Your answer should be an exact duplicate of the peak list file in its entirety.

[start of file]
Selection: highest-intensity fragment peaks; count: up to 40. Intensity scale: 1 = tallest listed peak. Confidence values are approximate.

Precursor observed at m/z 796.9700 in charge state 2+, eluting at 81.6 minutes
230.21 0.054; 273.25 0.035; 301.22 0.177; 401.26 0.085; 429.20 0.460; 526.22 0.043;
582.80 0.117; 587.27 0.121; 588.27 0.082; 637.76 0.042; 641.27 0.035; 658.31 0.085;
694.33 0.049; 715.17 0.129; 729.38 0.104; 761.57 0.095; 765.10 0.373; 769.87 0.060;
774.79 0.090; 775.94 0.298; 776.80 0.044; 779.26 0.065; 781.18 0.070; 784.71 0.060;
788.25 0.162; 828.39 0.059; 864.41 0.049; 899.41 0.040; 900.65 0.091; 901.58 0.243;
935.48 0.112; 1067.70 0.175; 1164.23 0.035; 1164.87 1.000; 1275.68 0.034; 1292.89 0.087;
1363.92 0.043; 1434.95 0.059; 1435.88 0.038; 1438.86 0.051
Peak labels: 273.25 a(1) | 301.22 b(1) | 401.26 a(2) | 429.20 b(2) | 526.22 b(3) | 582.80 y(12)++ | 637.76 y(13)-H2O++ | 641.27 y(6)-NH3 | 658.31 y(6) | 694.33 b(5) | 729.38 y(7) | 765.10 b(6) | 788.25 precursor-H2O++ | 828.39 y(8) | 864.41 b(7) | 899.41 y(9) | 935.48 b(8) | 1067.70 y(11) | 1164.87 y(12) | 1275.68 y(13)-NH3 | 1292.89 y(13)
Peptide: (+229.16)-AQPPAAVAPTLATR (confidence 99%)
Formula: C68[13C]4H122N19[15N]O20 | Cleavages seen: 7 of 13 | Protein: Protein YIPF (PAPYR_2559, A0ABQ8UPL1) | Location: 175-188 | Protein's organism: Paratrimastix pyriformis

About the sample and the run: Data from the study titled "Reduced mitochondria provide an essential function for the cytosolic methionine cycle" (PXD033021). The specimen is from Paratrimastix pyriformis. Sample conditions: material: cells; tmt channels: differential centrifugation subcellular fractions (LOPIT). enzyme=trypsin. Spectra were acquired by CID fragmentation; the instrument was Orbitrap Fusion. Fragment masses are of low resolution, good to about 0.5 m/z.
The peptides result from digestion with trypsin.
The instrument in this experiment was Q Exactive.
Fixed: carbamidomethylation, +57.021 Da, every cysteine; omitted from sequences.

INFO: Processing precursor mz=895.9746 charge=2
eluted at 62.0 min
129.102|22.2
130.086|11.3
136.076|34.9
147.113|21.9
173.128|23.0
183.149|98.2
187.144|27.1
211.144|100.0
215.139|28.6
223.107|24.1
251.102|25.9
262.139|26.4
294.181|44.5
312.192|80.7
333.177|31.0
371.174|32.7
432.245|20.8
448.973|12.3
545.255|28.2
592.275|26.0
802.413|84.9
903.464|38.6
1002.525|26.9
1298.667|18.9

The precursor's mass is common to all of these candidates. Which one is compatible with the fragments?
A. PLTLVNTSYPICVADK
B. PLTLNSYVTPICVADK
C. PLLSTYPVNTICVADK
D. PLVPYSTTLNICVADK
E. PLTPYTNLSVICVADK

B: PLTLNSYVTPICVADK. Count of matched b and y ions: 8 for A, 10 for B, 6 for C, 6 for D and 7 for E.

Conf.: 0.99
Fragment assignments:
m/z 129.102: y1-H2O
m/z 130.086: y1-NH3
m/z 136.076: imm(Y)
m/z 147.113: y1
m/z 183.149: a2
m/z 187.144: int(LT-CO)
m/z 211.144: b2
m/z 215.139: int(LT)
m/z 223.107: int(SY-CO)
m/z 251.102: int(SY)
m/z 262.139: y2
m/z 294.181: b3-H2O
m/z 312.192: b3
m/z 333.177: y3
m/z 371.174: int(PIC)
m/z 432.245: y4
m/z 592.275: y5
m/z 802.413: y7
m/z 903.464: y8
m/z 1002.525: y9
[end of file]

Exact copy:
Selection: highest-intensity fragment peaks; count: up to 40. Intensity scale: 1 = tallest listed peak. Confidence values are approximate.

Precursor observed at m/z 796.9700 in charge state 2+, eluting at 81.6 minutes
230.21 0.054; 273.25 0.035; 301.22 0.177; 401.26 0.085; 429.20 0.460; 526.22 0.043;
582.80 0.117; 587.27 0.121; 588.27 0.082; 637.76 0.042; 641.27 0.035; 658.31 0.085;
694.33 0.049; 715.17 0.129; 729.38 0.104; 761.57 0.095; 765.10 0.373; 769.87 0.060;
774.79 0.090; 775.94 0.298; 776.80 0.044; 779.26 0.065; 781.18 0.070; 784.71 0.060;
788.25 0.162; 828.39 0.059; 864.41 0.049; 899.41 0.040; 900.65 0.091; 901.58 0.243;
935.48 0.112; 1067.70 0.175; 1164.23 0.035; 1164.87 1.000; 1275.68 0.034; 1292.89 0.087;
1363.92 0.043; 1434.95 0.059; 1435.88 0.038; 1438.86 0.051
Peak labels: 273.25 a(1) | 301.22 b(1) | 401.26 a(2) | 429.20 b(2) | 526.22 b(3) | 582.80 y(12)++ | 637.76 y(13)-H2O++ | 641.27 y(6)-NH3 | 658.31 y(6) | 694.33 b(5) | 729.38 y(7) | 765.10 b(6) | 788.25 precursor-H2O++ | 828.39 y(8) | 864.41 b(7) | 899.41 y(9) | 935.48 b(8) | 1067.70 y(11) | 1164.87 y(12) | 1275.68 y(13)-NH3 | 1292.89 y(13)
Peptide: (+229.16)-AQPPAAVAPTLATR (confidence 99%)
Formula: C68[13C]4H122N19[15N]O20 | Cleavages seen: 7 of 13 | Protein: Protein YIPF (PAPYR_2559, A0ABQ8UPL1) | Location: 175-188 | Protein's organism: Paratrimastix pyriformis

About the sample and the run: Data from the study titled "Reduced mitochondria provide an essential function for the cytosolic methionine cycle" (PXD033021). The specimen is from Paratrimastix pyriformis. Sample conditions: material: cells; tmt channels: differential centrifugation subcellular fractions (LOPIT). enzyme=trypsin. Spectra were acquired by CID fragmentation; the instrument was Orbitrap Fusion. Fragment masses are of low resolution, good to about 0.5 m/z.
The peptides result from digestion with trypsin.
The instrument in this experiment was Q Exactive.
Fixed: carbamidomethylation, +57.021 Da, every cysteine; omitted from sequences.

INFO: Processing precursor mz=895.9746 charge=2
eluted at 62.0 min
129.102|22.2
130.086|11.3
136.076|34.9
147.113|21.9
173.128|23.0
183.149|98.2
187.144|27.1
211.144|100.0
215.139|28.6
223.107|24.1
251.102|25.9
262.139|26.4
294.181|44.5
312.192|80.7
333.177|31.0
371.174|32.7
432.245|20.8
448.973|12.3
545.255|28.2
592.275|26.0
802.413|84.9
903.464|38.6
1002.525|26.9
1298.667|18.9

The precursor's mass is common to all of these candidates. Which one is compatible with the fragments?
A. PLTLVNTSYPICVADK
B. PLTLNSYVTPICVADK
C. PLLSTYPVNTICVADK
D. PLVPYSTTLNICVADK
E. PLTPYTNLSVICVADK

B: PLTLNSYVTPICVADK. Count of matched b and y ions: 8 for A, 10 for B, 6 for C, 6 for D and 7 for E.

Conf.: 0.99
Fragment assignments:
m/z 129.102: y1-H2O
m/z 130.086: y1-NH3
m/z 136.076: imm(Y)
m/z 147.113: y1
m/z 183.149: a2
m/z 187.144: int(LT-CO)
m/z 211.144: b2
m/z 215.139: int(LT)
m/z 223.107: int(SY-CO)
m/z 251.102: int(SY)
m/z 262.139: y2
m/z 294.181: b3-H2O
m/z 312.192: b3
m/z 333.177: y3
m/z 371.174: int(PIC)
m/z 432.245: y4
m/z 592.275: y5
m/z 802.413: y7
m/z 903.464: y8
m/z 1002.525: y9